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Nicholas Hare's Birmingham college to face legal challenge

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Local campaigners are set to launch legal action against Nicholas Hare Architects' plans for a sixthform college in Birmingham after it won planning permission last week.

The Balsall Heath Forum (BHF), representing locals in the Balsall Heath area of the city, has vowed to block the £14 million scheme planned for a site on Metropolitan Open Land. The BHF will be pressing planning minister Lord Rooker for a planning inquiry and is also considering taking the council's decision to the High Court.

The campaigners have commissioned their own architect, local practice Axis Design Collective, to identify alternative locations for the scheme.

If the project goes ahead it will provide a new home for the Joseph Chamberlain College, capable of housing 1,400 full-time and 2,000 parttime students.

But the BHF claims this breaks the local Unitary Development Plan. It also believes the project falls foul of European regulations on the ratio of open space to housing density in the area.

Local resident and campaigner Naseem Ahktar said the residents have no intention of letting this one lie. 'This is against our human rights, ' she said.

'We are considering all our legal avenues.' And Ahktar claimed that Lord Rooker, a passionate Brummie, had already had contact with the BHF and is aware of the campaign.

'It is not that we do not want the college in the area, ' she added. 'We want both the college and the parkland. But it is as if the council is forcing us to choose between the park and education. Surely we have a right to both?'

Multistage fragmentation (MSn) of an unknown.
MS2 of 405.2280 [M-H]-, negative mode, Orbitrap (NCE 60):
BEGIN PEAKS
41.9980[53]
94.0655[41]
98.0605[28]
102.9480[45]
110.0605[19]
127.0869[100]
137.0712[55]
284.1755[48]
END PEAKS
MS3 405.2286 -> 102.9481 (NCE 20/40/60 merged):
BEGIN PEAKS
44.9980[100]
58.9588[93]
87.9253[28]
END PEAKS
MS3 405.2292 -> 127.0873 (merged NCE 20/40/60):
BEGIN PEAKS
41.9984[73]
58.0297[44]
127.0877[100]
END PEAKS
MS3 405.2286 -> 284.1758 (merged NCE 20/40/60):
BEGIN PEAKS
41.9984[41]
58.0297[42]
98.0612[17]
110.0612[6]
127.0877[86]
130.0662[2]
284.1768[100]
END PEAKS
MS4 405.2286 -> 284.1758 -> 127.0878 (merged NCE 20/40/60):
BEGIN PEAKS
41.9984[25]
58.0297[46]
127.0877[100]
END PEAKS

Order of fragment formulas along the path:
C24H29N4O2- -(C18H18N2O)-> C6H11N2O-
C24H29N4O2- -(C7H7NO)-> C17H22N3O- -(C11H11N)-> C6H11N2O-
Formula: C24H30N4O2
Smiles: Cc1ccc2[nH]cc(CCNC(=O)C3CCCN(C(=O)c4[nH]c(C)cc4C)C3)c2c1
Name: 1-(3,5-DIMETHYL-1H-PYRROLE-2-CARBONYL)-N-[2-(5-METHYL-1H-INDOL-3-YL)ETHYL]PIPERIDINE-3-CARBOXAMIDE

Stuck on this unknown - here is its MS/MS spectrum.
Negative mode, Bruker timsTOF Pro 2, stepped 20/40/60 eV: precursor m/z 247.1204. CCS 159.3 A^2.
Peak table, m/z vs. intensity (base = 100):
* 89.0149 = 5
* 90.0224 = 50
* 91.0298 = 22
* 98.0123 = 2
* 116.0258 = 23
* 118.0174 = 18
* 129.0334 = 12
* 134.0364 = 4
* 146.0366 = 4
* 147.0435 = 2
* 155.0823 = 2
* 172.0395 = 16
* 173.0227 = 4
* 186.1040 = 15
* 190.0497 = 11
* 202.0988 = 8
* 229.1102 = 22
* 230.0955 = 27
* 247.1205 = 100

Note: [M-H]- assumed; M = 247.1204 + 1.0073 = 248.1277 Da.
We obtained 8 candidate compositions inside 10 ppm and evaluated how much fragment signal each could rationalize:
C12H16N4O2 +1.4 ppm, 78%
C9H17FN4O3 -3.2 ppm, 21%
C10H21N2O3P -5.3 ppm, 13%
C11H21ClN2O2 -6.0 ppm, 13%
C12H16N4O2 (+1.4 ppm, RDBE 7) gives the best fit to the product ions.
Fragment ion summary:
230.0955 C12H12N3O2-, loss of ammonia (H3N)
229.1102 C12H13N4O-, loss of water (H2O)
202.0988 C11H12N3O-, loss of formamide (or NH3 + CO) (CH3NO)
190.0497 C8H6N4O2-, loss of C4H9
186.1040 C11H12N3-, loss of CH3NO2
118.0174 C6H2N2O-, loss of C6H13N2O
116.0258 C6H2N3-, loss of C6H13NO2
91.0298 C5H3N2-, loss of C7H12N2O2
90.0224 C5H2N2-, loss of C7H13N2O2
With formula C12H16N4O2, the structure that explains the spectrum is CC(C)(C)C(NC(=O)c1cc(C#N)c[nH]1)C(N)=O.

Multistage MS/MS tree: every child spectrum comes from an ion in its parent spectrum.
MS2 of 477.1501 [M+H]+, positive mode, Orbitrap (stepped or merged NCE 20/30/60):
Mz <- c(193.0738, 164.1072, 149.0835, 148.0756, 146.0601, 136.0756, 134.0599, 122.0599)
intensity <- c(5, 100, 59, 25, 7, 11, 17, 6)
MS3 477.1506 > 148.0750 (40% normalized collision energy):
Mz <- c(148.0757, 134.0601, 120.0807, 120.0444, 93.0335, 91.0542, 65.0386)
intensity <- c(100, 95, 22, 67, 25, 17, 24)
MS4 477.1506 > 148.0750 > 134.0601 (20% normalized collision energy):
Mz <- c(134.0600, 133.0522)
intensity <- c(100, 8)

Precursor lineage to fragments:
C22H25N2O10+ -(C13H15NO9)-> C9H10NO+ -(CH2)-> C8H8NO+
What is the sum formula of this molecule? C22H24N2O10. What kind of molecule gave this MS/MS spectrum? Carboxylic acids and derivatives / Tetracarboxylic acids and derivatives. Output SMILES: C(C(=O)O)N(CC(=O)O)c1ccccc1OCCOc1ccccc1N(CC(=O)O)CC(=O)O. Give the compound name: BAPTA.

Axis Design Collective architect Joe Holyoak criticised the council for failing to look at alternatives for the scheme.

'We want to get the project called in because there are other locations which are not on parkland which would suit the college.'

However, Birmingham City Council planner David Wells rubbished the idea of another site, adding that there is 'sufficient parkland provision in the area'. This means, he said, that the council is allowed by law to sanction construction on Metropolitan Open Land.

Nicholas Hare said he was delighted to win the go-ahead from the council but said that he has no desire to allow his practice to become enmeshed in local politics. The practice hopes the scheme will be on site next summer.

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